Globally, 750 million people do not live within the footprint of mobile broadband. Without this coverage and connectivity, they’re unable to benefit from the potential that being online can afford. Although the mobile industry, and partners, have made huge progress in getting people online, more is needed to close the digital divide and to connect the unconnected.
Areas and populations not covered by mobile broadband networks are often rural and remote, and likely to be poorer. Connecting them is increasingly less of a technical challenge and more of an economic one. In these settings, building and maintaining network infrastructure can be double the cost of urban deployments – whilst revenues from these sites can be ten times lower. It’s clear that the industry needs to explore how best to make these investments in mobile broadband infrastructure commercially viable.
Our new report, Closing the Coverage Gap: How Innovation can Drive Rural Connectivity, aims to inform this discussion. Starting by identifying the three main cost drivers associated with the deployment and maintenance of mobile broadband infrastructure – the base station that provides coverage to an area, the backhaul technologies that route this traffic to the core network, and the energy components that ensure all of this can function – the report explores a number of innovations across the three areas. These innovations have the scope to reduce the costs and difficulty of delivering mobile internet coverage to the unconnected:
- Innovations in base station technologies are amongst the more commercially developed. These have a focus on simplified or modular infrastructure – whether lighter towers, wide-area coverage solutions, or technologies that require minimal management and maintenance.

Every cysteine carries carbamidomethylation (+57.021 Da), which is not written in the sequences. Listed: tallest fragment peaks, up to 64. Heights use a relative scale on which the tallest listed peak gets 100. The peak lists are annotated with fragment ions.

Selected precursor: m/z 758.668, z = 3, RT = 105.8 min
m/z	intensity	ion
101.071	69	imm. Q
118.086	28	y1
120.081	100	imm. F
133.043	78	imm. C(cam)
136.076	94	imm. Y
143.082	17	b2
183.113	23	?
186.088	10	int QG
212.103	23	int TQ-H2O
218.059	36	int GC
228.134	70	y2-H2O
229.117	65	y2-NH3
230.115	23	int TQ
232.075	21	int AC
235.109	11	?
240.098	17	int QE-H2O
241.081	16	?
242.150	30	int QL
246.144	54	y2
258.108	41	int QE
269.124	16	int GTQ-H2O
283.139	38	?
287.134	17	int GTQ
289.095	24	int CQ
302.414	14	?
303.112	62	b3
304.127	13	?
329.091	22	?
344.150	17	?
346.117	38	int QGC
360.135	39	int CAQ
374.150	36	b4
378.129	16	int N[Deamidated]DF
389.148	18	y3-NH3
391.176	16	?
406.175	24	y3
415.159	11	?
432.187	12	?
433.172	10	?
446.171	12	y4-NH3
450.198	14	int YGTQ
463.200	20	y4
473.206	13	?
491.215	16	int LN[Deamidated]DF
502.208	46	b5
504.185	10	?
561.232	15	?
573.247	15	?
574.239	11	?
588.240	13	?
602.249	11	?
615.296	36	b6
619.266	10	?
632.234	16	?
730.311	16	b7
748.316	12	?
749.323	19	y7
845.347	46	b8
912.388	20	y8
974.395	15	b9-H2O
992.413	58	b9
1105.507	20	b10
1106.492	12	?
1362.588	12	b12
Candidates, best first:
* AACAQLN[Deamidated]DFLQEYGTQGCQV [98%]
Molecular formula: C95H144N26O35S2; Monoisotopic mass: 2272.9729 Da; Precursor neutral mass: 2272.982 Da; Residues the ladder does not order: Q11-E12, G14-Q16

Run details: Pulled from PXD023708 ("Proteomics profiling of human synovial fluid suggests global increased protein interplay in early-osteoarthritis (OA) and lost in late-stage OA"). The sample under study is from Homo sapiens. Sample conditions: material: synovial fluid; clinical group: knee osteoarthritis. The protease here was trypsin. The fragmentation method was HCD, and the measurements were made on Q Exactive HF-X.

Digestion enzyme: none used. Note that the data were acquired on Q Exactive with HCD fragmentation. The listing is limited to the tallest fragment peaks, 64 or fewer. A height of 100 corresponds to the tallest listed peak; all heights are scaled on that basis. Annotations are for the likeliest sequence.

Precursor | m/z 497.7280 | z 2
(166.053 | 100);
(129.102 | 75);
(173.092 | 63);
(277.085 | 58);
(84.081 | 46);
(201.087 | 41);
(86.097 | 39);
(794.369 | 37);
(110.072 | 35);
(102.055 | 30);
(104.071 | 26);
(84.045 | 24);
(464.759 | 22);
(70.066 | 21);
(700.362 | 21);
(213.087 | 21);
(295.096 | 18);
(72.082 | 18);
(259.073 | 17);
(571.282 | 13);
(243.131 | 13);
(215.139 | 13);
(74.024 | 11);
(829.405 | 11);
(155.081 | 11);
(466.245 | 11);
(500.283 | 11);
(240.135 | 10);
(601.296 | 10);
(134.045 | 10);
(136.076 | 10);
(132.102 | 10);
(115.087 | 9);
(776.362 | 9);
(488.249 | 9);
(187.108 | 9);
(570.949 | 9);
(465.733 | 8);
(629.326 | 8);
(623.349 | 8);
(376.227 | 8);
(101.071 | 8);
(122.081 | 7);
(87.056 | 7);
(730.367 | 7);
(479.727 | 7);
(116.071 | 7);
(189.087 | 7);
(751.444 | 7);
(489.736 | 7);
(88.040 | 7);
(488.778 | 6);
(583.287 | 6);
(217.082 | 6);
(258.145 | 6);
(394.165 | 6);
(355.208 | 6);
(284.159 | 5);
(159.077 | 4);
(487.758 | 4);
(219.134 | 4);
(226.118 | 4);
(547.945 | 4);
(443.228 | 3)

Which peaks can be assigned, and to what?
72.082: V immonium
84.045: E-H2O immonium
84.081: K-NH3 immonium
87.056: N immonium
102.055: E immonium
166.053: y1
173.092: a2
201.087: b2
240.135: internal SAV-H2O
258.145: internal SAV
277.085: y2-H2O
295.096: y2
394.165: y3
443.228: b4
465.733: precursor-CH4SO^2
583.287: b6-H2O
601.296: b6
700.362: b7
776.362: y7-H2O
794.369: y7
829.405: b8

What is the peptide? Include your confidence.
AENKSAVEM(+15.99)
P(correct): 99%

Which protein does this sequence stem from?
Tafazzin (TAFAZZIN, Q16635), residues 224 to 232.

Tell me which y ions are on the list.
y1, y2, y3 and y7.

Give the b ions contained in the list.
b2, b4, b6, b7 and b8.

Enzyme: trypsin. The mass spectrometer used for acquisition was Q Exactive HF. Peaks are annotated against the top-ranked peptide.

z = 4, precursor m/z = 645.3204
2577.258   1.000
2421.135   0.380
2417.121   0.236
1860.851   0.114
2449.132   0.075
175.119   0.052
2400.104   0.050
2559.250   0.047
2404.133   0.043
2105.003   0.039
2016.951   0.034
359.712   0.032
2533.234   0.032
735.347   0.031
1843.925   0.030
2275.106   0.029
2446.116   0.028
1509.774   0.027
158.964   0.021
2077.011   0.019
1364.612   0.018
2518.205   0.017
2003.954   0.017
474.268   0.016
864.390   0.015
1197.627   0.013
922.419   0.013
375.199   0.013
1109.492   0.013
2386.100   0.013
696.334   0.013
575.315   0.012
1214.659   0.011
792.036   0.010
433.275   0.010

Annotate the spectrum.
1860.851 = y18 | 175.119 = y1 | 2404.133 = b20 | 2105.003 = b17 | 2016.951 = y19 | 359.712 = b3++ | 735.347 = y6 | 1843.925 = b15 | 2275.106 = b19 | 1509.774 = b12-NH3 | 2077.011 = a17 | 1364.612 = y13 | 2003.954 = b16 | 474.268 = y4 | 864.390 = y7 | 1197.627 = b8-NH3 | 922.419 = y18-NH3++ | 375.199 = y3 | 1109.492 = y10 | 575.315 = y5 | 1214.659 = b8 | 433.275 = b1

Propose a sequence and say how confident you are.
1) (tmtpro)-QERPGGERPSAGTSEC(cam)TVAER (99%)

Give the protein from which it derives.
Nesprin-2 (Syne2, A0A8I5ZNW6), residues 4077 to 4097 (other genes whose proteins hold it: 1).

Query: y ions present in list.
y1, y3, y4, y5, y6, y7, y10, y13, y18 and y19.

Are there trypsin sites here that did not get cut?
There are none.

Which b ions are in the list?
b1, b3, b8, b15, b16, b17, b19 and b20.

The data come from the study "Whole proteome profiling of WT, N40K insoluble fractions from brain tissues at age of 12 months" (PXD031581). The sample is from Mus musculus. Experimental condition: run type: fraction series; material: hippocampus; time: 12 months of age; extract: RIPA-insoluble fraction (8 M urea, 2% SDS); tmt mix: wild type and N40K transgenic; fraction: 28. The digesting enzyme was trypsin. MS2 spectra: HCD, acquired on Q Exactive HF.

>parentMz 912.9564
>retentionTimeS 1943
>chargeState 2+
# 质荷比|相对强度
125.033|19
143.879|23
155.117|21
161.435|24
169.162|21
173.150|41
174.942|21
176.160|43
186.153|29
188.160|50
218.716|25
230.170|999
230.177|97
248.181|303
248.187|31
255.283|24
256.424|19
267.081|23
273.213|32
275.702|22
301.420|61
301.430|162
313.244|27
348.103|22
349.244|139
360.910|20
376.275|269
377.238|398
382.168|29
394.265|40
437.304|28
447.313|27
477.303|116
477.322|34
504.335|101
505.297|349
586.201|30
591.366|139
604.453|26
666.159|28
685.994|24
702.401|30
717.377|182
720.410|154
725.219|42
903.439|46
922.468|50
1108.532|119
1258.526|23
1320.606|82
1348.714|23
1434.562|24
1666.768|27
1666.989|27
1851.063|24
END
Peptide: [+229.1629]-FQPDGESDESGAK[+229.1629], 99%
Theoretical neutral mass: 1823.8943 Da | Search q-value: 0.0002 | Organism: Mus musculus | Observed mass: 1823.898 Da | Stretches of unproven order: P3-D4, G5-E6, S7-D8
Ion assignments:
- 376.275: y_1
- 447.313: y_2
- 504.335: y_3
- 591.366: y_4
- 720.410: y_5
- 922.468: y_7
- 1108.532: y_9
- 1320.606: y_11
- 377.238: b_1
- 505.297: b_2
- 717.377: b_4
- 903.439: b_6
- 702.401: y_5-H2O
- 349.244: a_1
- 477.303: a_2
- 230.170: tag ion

- Innovations in this area include: Nokia Kuha, Ericsson Psi, Altaeros SuperTower, Huawei Ruralstar
- By contrast, innovations in backhaul have considerable potential – but are currently further away from reaching scale. This is particularly the case with regard to the next-generation of satellite technologies, which could prove transformational but are developing in a fast-moving market. Business models, consortia, and use-cases are all still being defined. Microwave technologies are also likely to continue to play a key role in providing backhaul.
- Innovations in this area include: O3b Network’s mPOWER satellite constellation, Loon, DragonWave-X Harmony Radio Lite
- Finally, a reliable and cost-efficient energy supply for rural mobile internet infrastructure is sorely needed. Renewable energy is playing a role in an increasing number of deployments, but further efforts are needed to displace the expensive and dirty diesel generators that remain a mainstay of cell sites. Fuel cell solutions could play a critical role here.
- Innovations in this area include: GenCell, Nokia Fusion Grid, PowiDian SAGES
The report also highlights the importance of taking a holistic approach to innovation. This includes exploring the role of innovation in other aspects of mobile internet deployments (for example in anti-theft measures), but also with regard to ways of working like leveraging smart investment tools, such as the GSMA Coverage Maps, and taking new approaches to business models. With regard to the latter, this is about identifying how to make rural infrastructure investments viable – whether through combining mobile internet rollouts with the provision of other services (particularly energy), taking revenue-sharing approaches, or working with communities to connect the hardest-to-reach.
Regardless of the approach, or innovation, there is a need to continue to invest in learning – particularly in order to understand what does and does not work. Similarly, regulation, policies and wider dynamics must be conducive to innovation. This includes a suitable enabling environment, but also ensuring that stakeholders recognise the value of innovation, and commit to exploring its potential.
Overall, innovation has a key role to play in delivering mobile broadband to rural and remote communities. The mobile industry, and partners, have enabled millions of people to get online – and have the talent, resources, and incentives to deliver further connectivity. However, providing mobile broadband to this last 750 million people will demand a transformational shift in network design, deployment, and customer engagement. Despite the scale of this challenge, the unrivalled benefits that internet access could deliver to this significant population demand that we rise to it.
Click here to read our new report, Closing the Coverage Gap: How Innovation can Drive Rural Connectivity.